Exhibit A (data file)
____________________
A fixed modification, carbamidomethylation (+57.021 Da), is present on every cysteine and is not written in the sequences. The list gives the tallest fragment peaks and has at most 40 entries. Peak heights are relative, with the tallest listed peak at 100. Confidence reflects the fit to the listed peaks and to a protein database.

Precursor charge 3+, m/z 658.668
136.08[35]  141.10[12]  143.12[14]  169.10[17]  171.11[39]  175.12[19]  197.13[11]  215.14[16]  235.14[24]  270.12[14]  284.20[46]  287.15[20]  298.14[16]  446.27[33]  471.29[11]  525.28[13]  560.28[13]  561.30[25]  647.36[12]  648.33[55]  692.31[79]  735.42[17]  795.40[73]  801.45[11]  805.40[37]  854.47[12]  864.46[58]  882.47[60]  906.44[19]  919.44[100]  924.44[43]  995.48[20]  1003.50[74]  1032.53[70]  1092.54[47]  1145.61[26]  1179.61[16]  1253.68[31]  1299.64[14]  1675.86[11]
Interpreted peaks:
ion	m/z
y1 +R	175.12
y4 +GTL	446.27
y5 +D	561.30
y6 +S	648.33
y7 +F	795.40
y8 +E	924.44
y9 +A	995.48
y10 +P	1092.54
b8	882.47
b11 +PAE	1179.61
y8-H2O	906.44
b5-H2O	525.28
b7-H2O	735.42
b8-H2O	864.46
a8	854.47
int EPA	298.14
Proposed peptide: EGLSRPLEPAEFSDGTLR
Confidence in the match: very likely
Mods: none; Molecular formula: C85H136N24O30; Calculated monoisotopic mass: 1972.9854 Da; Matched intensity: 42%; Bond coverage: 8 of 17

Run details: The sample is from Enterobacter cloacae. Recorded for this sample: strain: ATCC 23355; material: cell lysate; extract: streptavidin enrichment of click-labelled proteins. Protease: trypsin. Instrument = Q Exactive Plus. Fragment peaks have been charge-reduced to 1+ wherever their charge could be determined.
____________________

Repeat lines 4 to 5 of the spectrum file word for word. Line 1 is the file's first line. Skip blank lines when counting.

Interpreted peaks:
ion	m/z